In short, to significant numbers of San Franciscans, Brown and his brand of politics have come to represent the worst sides of neo-liberalism and globalization. He represents the perks of power, those who are on the inside track, and those who know how to make the new global system work for them. Most portentous, perhaps, he represents a trickle-down system where, for all too many, the connection between hard work and a decent standard of living is being severed.

Into this breach Tom Ammiano stepped elegantly and cleverly. Ammiano championed open, honest government, campaign finance reform, neighborhood-based politics, public transit, compassion for the homeless, and a successful voter initiative banning the big banks' ATM fees. He's that all too rare species in American politics-a progressive, left-leaning populist that actually wins elections.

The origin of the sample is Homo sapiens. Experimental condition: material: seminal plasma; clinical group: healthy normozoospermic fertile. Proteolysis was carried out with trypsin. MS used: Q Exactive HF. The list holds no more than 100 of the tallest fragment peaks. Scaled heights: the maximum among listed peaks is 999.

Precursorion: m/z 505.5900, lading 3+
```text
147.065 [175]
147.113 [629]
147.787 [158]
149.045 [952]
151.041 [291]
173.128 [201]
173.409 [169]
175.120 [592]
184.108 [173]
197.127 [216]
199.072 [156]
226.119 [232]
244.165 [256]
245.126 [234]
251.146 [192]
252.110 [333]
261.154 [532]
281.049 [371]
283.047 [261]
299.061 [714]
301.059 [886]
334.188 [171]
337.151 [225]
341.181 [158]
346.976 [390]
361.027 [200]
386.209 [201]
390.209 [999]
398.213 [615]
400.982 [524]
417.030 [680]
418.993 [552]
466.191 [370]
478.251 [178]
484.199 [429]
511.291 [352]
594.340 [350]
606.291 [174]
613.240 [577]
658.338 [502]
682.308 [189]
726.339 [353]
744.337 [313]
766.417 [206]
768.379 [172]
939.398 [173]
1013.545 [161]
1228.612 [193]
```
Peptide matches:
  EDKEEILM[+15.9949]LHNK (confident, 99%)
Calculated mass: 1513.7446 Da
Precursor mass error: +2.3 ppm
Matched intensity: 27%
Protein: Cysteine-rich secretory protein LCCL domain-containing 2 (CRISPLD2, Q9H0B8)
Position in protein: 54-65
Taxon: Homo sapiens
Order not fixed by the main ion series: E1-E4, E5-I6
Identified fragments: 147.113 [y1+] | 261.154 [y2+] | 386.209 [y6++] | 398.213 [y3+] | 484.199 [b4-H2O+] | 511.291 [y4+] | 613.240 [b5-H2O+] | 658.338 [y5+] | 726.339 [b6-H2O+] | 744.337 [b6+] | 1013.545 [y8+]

To many San Franciscans, the Ammiano campaign gave hope, not only to those who have been left out of this economy, but also to those who have gotten a piece of it, but are troubled by the direction it's heading-secretive WTO proceedings at the international level, fast-track NAFTA deals at the national, and Silicon Valley-funded machine politics locally. There is a verticality to the system that can feel frightening, causing citizens from all partisan sides to feel surrounded by something akin to a high wall, where some are invited to the party on the inside while others are kept out.